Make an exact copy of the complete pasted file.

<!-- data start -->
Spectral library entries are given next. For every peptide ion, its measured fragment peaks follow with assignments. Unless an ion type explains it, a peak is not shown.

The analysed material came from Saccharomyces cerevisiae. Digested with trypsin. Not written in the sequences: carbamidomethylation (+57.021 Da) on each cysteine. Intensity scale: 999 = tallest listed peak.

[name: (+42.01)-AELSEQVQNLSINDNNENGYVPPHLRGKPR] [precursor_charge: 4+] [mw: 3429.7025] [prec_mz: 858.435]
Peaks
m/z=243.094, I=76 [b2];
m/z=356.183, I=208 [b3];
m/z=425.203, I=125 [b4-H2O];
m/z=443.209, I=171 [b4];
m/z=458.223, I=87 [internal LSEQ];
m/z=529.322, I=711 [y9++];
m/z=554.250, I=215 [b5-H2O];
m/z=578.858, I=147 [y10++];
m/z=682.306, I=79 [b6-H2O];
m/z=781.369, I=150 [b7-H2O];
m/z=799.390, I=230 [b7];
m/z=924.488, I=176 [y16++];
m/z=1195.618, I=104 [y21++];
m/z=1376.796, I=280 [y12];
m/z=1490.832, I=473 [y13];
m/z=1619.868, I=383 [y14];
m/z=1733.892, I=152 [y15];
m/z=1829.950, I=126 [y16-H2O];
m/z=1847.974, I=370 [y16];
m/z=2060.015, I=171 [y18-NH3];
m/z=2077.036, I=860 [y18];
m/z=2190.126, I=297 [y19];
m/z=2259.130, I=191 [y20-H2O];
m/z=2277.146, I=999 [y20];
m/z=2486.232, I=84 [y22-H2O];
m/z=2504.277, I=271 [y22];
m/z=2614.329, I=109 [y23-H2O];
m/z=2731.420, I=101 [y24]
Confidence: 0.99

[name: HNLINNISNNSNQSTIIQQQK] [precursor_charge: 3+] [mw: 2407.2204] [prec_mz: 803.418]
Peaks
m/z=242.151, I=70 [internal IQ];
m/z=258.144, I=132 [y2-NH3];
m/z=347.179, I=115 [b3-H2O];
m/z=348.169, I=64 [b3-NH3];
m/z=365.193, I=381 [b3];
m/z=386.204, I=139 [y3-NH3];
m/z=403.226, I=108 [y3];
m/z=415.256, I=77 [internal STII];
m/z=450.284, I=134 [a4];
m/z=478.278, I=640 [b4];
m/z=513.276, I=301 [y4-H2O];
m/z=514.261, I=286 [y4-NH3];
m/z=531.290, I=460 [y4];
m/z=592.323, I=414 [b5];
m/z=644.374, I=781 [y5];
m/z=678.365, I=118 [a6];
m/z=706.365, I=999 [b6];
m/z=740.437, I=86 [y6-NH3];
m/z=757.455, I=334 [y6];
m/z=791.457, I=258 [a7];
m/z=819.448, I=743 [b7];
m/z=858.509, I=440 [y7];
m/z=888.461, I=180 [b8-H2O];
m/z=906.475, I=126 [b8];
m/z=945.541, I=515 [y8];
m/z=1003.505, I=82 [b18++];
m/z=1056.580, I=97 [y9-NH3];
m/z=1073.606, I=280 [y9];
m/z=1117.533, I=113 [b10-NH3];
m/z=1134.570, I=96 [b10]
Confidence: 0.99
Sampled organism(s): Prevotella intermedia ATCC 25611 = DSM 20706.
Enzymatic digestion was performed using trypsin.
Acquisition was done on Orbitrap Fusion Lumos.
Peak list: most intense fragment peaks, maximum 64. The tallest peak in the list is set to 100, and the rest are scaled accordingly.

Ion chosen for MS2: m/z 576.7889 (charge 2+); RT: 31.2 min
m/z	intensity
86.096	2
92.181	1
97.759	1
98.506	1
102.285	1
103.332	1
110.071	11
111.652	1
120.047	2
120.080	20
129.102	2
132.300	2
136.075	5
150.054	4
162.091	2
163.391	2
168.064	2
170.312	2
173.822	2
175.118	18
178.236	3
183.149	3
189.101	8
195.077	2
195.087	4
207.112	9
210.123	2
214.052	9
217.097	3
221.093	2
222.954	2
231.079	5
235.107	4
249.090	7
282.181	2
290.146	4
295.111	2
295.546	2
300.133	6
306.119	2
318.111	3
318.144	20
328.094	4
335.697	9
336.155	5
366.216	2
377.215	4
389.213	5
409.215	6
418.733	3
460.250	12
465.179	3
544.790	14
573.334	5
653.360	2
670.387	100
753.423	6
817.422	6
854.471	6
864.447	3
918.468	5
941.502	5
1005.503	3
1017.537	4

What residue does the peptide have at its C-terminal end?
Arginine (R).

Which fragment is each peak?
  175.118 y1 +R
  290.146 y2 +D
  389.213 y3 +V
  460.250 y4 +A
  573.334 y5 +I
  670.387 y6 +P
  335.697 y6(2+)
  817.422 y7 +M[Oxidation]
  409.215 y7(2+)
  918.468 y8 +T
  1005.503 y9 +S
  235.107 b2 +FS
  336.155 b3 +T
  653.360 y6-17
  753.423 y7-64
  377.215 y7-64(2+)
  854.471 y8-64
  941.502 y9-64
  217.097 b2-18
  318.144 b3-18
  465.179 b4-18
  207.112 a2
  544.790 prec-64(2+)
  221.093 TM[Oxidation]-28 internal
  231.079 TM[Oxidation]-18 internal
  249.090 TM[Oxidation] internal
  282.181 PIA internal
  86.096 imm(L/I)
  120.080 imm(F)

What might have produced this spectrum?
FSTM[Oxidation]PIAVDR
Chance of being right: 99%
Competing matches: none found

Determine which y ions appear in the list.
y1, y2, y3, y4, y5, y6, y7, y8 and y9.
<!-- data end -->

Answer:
Spectral library entries are given next. For every peptide ion, its measured fragment peaks follow with assignments. Unless an ion type explains it, a peak is not shown.

The analysed material came from Saccharomyces cerevisiae. Digested with trypsin. Not written in the sequences: carbamidomethylation (+57.021 Da) on each cysteine. Intensity scale: 999 = tallest listed peak.

[name: (+42.01)-AELSEQVQNLSINDNNENGYVPPHLRGKPR] [precursor_charge: 4+] [mw: 3429.7025] [prec_mz: 858.435]
Peaks
m/z=243.094, I=76 [b2];
m/z=356.183, I=208 [b3];
m/z=425.203, I=125 [b4-H2O];
m/z=443.209, I=171 [b4];
m/z=458.223, I=87 [internal LSEQ];
m/z=529.322, I=711 [y9++];
m/z=554.250, I=215 [b5-H2O];
m/z=578.858, I=147 [y10++];
m/z=682.306, I=79 [b6-H2O];
m/z=781.369, I=150 [b7-H2O];
m/z=799.390, I=230 [b7];
m/z=924.488, I=176 [y16++];
m/z=1195.618, I=104 [y21++];
m/z=1376.796, I=280 [y12];
m/z=1490.832, I=473 [y13];
m/z=1619.868, I=383 [y14];
m/z=1733.892, I=152 [y15];
m/z=1829.950, I=126 [y16-H2O];
m/z=1847.974, I=370 [y16];
m/z=2060.015, I=171 [y18-NH3];
m/z=2077.036, I=860 [y18];
m/z=2190.126, I=297 [y19];
m/z=2259.130, I=191 [y20-H2O];
m/z=2277.146, I=999 [y20];
m/z=2486.232, I=84 [y22-H2O];
m/z=2504.277, I=271 [y22];
m/z=2614.329, I=109 [y23-H2O];
m/z=2731.420, I=101 [y24]
Confidence: 0.99

[name: HNLINNISNNSNQSTIIQQQK] [precursor_charge: 3+] [mw: 2407.2204] [prec_mz: 803.418]
Peaks
m/z=242.151, I=70 [internal IQ];
m/z=258.144, I=132 [y2-NH3];
m/z=347.179, I=115 [b3-H2O];
m/z=348.169, I=64 [b3-NH3];
m/z=365.193, I=381 [b3];
m/z=386.204, I=139 [y3-NH3];
m/z=403.226, I=108 [y3];
m/z=415.256, I=77 [internal STII];
m/z=450.284, I=134 [a4];
m/z=478.278, I=640 [b4];
m/z=513.276, I=301 [y4-H2O];
m/z=514.261, I=286 [y4-NH3];
m/z=531.290, I=460 [y4];
m/z=592.323, I=414 [b5];
m/z=644.374, I=781 [y5];
m/z=678.365, I=118 [a6];
m/z=706.365, I=999 [b6];
m/z=740.437, I=86 [y6-NH3];
m/z=757.455, I=334 [y6];
m/z=791.457, I=258 [a7];
m/z=819.448, I=743 [b7];
m/z=858.509, I=440 [y7];
m/z=888.461, I=180 [b8-H2O];
m/z=906.475, I=126 [b8];
m/z=945.541, I=515 [y8];
m/z=1003.505, I=82 [b18++];
m/z=1056.580, I=97 [y9-NH3];
m/z=1073.606, I=280 [y9];
m/z=1117.533, I=113 [b10-NH3];
m/z=1134.570, I=96 [b10]
Confidence: 0.99
Sampled organism(s): Prevotella intermedia ATCC 25611 = DSM 20706.
Enzymatic digestion was performed using trypsin.
Acquisition was done on Orbitrap Fusion Lumos.
Peak list: most intense fragment peaks, maximum 64. The tallest peak in the list is set to 100, and the rest are scaled accordingly.

Ion chosen for MS2: m/z 576.7889 (charge 2+); RT: 31.2 min
m/z	intensity
86.096	2
92.181	1
97.759	1
98.506	1
102.285	1
103.332	1
110.071	11
111.652	1
120.047	2
120.080	20
129.102	2
132.300	2
136.075	5
150.054	4
162.091	2
163.391	2
168.064	2
170.312	2
173.822	2
175.118	18
178.236	3
183.149	3
189.101	8
195.077	2
195.087	4
207.112	9
210.123	2
214.052	9
217.097	3
221.093	2
222.954	2
231.079	5
235.107	4
249.090	7
282.181	2
290.146	4
295.111	2
295.546	2
300.133	6
306.119	2
318.111	3
318.144	20
328.094	4
335.697	9
336.155	5
366.216	2
377.215	4
389.213	5
409.215	6
418.733	3
460.250	12
465.179	3
544.790	14
573.334	5
653.360	2
670.387	100
753.423	6
817.422	6
854.471	6
864.447	3
918.468	5
941.502	5
1005.503	3
1017.537	4

What residue does the peptide have at its C-terminal end?
Arginine (R).

Which fragment is each peak?
  175.118 y1 +R
  290.146 y2 +D
  389.213 y3 +V
  460.250 y4 +A
  573.334 y5 +I
  670.387 y6 +P
  335.697 y6(2+)
  817.422 y7 +M[Oxidation]
  409.215 y7(2+)
  918.468 y8 +T
  1005.503 y9 +S
  235.107 b2 +FS
  336.155 b3 +T
  653.360 y6-17
  753.423 y7-64
  377.215 y7-64(2+)
  854.471 y8-64
  941.502 y9-64
  217.097 b2-18
  318.144 b3-18
  465.179 b4-18
  207.112 a2
  544.790 prec-64(2+)
  221.093 TM[Oxidation]-28 internal
  231.079 TM[Oxidation]-18 internal
  249.090 TM[Oxidation] internal
  282.181 PIA internal
  86.096 imm(L/I)
  120.080 imm(F)

What might have produced this spectrum?
FSTM[Oxidation]PIAVDR
Chance of being right: 99%
Competing matches: none found

Determine which y ions appear in the list.
y1, y2, y3, y4, y5, y6, y7, y8 and y9.